Hurricane season on the horizon
The official start of hurricane season, June 1, is a month away. With a series of storms and strong hurricanes last year, there is reason to wonder just what this year might have in store for Florida. USF College of Marine Science physical oceanographer Robert Weisberg and his associate Lianyuan Zheng have modeled potential storm surge impacts in the Tampa Bay region using data collected by the National Oceanic and Atmospheric Administration (NOAA), the U.S. Geological Survey (USGS) and other agencies during last season’s batch of hurricanes.
“What we’ve attempted to do is model the potential for surge in this region based upon many different factors associated with the storm,” said Weisberg.
Al Hine, associate dean for research at CMS, described the accomplishments of Robert Weisberg.
“What he’s (Weisberg) done is he has a mathematical model and can take an imaginary hurricane with a certain velocity and size and run it from offshore onshore and show how the water level in Tampa Bay changes.”
In comparison to how the media currently models and predicts storm surge, “(Weisberg) has models that provide much more accurate information about what might happen during a storm,” said Hine.
Weisberg gave an example. “We often get reports in the media that a category-two storm will give a storm surge of a certain amount, and that’s not really true.”
Hine explained further how Weisberg’s modeling is more accurate than others.
“He can show specific areas that might flood worse than others. People say a certain-sized storm is going to come and the storm surge is going to be 10 feet. Well, it’s not 10 feet everywhere. It might be two feet somewhere and 14 feet somewhere else. He can show what specific sections of coast and Tampa Bay are going to really get slammed and what parts won’t.”
According to Weisberg’s findings, storm surge in Tampa Bay could potentially be disastrous. “If we had a Category 4 storm that makes landfall just north of Tampa Bay and is moving kind of slow, we could see surges that, in my model results, are at some six meters or so, which is around 20 feet.”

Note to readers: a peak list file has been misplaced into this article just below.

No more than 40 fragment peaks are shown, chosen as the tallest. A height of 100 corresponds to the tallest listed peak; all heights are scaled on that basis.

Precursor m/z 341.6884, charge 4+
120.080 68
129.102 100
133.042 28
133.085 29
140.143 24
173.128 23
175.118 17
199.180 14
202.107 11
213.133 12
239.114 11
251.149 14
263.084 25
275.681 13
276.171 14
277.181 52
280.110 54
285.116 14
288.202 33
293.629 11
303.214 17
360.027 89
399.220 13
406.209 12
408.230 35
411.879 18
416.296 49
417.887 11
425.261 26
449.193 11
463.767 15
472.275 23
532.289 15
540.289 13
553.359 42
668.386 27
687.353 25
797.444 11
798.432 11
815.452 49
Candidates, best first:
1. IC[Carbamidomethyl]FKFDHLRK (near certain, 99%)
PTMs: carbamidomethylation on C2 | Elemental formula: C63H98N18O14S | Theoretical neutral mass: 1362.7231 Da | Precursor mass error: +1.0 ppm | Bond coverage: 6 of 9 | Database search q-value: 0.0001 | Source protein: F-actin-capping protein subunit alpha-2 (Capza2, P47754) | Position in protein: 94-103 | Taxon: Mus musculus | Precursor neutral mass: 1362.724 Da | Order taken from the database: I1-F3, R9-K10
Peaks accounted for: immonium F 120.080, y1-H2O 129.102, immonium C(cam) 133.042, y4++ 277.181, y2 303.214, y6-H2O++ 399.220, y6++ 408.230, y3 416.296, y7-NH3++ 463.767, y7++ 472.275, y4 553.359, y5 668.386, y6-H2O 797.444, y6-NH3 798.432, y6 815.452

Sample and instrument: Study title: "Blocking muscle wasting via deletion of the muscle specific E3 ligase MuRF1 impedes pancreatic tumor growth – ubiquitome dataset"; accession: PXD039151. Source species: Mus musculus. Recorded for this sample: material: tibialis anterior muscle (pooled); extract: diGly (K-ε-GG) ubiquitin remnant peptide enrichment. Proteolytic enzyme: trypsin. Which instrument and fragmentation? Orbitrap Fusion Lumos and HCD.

Weisberg pointed out some of the places that are more vulnerable to storm surge in the Tampa Bay area. “All of the low-lying areas are at risk. The worst flooding is normally in the northern reaches of the bay. So up toward Tampa and around Safety Harbor, that’s where we tend to get the worst flooding.”
Weisberg has come up with an explanation for why a new inlet was formed on North Captiva Island during Hurricane Charley last year. Factors like the storm’s route, speed and intensity resulted in a difference in the water levels on either side of the island, said Weisberg.
“We wound up with the sea level being high on the gulf side and low on the sound side, and since it’s very narrow there and there’s not much elevation to begin with, the water literally overtopped the island. There was such a large pressure force due to a height difference of over eight feet that water just rushed across and took out all the sand and made a new inlet,” explained Weisberg. “It’s almost as if you took a sledgehammer and bashed at the opening there.”
Weisberg said that we could see comparable effects in the Tampa Bay region if a large storm with the right factors was to directly hit.
“I think the area around John’s Pass is probably the most vulnerable, simply because of the land elevations and how the bay and the gulf meet. All the Pinellas beaches where there is a sufficient amount of water behind it can have the propensity to cut an inlet.”
Hine pointed out how application of Weisberg’s storm surge model might help in preparation for a hurricane. “Knowledge is preparation, forewarned is forearmed, so if you know more you’re better off. He can predict what certain areas might be more heavily impacted than others, and it provides a level of sophistication that, heretofore, has not been available.”
In regard to storm preparedness, Weisberg said his model “provides additional guidance in planning for evacuations.”
Looking ahead to predictions of this year’s hurricane season, Weisberg said, “We know there’s going to be hurricanes and whether or not you can predict in advance how many are going to hit peninsular Florida, if any, or how many are going to occur. You never know. There’s ‘X’ number of hurricanes each year, plus or minus a few.
“We can’t predict exactly where a storm will make landfall when it’s a couple of days out. So you have to advance evacuations based on incomplete information and if things don’t materialize, at least you have to provide an explanation why so that the next time, somebody might still listen.”
Regarding the most important thing to remember in terms of public hurricane preparedness, Weisberg said, “The potential for surge is tremendous and consequentially if you’re asked to evacuate, you should heed those warnings.”